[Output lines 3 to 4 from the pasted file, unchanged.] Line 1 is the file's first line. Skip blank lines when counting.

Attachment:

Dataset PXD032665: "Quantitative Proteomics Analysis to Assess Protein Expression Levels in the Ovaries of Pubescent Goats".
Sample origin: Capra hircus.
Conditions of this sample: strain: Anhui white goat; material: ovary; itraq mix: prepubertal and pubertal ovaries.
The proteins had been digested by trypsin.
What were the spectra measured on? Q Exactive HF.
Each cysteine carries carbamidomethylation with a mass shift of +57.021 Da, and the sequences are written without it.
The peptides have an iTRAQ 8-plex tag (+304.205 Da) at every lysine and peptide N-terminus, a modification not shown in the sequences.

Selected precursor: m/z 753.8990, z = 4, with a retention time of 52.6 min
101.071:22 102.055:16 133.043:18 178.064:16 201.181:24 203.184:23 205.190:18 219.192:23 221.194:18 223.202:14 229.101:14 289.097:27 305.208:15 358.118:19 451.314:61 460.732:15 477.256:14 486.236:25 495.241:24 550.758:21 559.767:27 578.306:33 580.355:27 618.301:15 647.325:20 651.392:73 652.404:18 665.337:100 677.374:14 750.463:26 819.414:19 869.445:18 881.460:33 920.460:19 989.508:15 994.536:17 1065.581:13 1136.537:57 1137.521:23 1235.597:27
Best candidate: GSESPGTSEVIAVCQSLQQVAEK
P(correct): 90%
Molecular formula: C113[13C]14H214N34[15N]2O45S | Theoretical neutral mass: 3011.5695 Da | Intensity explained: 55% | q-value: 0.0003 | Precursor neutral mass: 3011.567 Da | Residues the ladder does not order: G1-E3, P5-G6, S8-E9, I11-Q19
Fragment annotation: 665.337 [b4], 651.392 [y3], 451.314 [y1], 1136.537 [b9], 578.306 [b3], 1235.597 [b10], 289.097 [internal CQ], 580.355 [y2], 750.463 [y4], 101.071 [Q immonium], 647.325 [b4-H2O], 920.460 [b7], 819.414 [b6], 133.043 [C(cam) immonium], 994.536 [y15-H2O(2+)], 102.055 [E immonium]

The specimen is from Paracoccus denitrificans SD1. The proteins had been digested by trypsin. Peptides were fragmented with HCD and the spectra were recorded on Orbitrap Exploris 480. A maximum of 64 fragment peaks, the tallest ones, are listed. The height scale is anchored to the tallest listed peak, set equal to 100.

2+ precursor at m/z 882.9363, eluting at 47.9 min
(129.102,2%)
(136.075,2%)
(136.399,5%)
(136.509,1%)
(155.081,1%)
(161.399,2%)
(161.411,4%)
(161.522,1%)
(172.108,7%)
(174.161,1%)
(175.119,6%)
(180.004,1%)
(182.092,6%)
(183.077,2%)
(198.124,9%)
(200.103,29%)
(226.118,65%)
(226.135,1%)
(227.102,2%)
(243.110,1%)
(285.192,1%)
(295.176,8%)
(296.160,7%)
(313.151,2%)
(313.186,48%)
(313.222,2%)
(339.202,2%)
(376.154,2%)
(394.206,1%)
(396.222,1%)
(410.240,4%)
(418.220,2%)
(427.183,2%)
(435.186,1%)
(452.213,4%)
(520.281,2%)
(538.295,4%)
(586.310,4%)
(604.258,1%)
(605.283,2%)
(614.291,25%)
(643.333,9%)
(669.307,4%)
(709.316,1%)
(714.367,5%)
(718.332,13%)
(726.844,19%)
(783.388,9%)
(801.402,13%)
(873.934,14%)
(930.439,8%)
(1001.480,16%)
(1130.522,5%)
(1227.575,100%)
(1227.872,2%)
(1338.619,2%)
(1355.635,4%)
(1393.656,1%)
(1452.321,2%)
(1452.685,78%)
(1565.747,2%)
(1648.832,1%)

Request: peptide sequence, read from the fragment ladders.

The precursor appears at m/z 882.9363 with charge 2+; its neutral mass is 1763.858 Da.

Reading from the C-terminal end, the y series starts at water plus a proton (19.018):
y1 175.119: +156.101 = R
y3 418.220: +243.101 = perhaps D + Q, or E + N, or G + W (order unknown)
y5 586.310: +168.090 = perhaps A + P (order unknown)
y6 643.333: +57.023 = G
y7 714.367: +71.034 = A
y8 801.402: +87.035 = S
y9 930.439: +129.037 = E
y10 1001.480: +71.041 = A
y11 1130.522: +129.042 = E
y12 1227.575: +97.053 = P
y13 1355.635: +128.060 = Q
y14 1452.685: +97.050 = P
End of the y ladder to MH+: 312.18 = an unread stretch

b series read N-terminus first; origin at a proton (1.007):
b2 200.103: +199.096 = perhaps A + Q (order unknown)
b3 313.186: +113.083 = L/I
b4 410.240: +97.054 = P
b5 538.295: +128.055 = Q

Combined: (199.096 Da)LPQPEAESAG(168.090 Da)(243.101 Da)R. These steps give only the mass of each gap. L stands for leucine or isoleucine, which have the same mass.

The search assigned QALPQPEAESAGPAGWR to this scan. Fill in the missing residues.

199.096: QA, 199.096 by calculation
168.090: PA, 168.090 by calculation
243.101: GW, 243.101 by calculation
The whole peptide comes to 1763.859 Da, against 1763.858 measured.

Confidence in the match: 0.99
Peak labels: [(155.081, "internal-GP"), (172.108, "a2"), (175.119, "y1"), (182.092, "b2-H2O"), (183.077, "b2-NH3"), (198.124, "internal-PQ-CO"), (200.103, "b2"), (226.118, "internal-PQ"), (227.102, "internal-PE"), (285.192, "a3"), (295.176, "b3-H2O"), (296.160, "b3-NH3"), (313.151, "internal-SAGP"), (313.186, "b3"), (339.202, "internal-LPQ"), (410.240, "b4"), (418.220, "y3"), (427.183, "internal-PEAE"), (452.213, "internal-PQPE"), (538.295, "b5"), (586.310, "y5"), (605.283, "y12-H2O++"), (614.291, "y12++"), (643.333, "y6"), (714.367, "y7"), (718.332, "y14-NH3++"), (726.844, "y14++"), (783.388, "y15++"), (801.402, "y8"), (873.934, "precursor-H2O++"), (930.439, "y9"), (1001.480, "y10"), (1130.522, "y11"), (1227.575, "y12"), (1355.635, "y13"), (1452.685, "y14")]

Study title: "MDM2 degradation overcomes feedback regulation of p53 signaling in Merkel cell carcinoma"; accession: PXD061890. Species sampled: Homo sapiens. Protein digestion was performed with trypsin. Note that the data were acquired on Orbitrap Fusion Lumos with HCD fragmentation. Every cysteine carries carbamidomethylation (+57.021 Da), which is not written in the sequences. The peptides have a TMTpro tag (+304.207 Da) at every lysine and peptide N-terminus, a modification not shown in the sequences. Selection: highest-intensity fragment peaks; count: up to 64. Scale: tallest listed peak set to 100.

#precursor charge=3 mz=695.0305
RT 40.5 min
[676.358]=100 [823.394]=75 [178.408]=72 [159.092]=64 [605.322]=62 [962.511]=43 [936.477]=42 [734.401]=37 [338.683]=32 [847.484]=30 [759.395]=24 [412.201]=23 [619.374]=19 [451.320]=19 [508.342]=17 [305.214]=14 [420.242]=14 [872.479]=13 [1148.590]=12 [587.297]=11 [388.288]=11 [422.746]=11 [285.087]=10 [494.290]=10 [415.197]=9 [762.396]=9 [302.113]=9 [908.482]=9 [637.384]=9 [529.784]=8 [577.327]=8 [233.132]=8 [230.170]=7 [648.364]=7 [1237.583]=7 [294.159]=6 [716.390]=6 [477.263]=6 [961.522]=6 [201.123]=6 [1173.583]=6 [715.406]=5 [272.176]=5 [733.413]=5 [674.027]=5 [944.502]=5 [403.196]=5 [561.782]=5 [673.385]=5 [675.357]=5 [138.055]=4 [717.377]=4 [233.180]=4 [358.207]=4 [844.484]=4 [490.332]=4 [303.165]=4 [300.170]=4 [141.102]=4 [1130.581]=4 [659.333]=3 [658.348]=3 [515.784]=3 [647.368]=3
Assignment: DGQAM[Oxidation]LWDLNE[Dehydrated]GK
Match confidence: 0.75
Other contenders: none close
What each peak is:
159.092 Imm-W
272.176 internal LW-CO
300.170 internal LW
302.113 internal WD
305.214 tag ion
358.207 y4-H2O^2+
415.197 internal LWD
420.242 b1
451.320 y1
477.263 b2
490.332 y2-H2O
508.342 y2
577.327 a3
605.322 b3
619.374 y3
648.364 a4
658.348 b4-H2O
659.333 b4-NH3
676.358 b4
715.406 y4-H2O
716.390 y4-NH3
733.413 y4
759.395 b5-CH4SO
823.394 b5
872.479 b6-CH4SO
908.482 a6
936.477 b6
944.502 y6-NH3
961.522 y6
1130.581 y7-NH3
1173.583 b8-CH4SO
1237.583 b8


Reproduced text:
Conditions of this sample: strain: Anhui white goat; material: ovary; itraq mix: prepubertal and pubertal ovaries.
The proteins had been digested by trypsin.